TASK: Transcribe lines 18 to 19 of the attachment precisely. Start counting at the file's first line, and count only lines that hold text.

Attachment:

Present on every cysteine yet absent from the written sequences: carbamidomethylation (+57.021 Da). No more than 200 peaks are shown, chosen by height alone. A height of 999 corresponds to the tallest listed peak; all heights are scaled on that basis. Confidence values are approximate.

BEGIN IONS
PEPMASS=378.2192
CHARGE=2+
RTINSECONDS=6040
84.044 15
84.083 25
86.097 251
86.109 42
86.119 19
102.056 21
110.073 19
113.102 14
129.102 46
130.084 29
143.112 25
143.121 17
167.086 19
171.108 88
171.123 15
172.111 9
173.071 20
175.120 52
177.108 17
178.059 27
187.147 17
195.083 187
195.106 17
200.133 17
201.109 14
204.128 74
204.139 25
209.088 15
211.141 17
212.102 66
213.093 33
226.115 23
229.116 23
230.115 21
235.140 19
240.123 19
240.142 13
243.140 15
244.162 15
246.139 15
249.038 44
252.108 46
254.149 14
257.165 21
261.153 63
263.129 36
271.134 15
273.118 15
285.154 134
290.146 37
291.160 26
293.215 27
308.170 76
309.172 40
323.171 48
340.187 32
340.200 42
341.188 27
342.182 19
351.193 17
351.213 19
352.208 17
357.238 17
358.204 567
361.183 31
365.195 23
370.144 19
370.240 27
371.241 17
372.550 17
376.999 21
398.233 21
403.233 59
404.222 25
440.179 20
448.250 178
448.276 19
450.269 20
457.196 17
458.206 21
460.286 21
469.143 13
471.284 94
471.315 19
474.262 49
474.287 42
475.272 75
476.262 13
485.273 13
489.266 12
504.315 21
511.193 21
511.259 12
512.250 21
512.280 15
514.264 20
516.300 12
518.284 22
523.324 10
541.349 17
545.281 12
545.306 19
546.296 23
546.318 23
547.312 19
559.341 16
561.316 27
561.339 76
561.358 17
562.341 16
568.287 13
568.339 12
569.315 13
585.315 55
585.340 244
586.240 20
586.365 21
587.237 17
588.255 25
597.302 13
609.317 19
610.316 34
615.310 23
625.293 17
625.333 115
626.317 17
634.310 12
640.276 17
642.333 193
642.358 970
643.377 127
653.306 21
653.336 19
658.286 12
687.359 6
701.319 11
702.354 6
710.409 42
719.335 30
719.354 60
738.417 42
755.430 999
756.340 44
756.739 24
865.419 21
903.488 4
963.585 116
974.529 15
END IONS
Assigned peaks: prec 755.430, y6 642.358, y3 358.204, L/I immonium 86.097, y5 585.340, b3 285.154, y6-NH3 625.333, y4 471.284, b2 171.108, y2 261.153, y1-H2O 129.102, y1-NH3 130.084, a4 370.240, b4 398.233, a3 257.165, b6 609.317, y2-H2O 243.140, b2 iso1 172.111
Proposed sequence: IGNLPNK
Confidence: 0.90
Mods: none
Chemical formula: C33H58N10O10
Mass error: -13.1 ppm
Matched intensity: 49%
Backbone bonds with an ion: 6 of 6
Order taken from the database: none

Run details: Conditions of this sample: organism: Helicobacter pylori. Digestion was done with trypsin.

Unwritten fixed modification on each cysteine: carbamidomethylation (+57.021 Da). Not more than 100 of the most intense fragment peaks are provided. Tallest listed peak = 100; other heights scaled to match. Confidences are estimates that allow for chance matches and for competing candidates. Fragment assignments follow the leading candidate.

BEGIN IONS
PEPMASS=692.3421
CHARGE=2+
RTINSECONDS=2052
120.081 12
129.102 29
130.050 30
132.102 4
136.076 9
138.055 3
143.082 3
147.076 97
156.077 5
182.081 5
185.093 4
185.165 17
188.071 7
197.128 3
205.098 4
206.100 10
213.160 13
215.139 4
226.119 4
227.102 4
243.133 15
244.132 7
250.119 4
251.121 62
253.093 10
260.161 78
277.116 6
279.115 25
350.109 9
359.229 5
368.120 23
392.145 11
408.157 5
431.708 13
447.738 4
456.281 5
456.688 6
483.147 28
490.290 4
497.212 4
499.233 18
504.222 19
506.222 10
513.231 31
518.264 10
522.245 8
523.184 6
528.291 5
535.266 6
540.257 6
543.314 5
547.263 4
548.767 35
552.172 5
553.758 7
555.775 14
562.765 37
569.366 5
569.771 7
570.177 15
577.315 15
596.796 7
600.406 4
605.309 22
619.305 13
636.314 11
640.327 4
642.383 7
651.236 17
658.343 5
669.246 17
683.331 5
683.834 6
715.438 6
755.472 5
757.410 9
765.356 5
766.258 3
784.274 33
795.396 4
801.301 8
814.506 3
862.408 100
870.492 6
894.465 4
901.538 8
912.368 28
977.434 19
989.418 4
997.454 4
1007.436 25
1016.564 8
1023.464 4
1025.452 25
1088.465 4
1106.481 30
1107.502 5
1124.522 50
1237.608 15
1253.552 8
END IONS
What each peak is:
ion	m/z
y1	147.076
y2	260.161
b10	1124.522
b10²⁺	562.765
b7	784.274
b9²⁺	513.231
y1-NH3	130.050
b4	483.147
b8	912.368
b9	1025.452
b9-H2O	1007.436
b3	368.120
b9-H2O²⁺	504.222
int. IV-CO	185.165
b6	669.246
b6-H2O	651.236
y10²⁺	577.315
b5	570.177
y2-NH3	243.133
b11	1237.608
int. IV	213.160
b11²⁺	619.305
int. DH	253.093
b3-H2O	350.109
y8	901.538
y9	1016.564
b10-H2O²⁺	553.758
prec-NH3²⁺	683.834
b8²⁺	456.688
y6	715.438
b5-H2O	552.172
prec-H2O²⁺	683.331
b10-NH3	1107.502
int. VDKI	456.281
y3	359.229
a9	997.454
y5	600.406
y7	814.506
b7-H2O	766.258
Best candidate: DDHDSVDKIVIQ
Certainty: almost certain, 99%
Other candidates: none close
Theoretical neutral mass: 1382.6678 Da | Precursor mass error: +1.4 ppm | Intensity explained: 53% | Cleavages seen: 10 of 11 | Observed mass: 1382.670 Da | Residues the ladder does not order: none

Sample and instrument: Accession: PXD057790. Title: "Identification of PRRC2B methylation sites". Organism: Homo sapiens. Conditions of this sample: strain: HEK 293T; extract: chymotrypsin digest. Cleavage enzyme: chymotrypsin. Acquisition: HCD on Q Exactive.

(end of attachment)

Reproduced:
167.086 19
171.108 88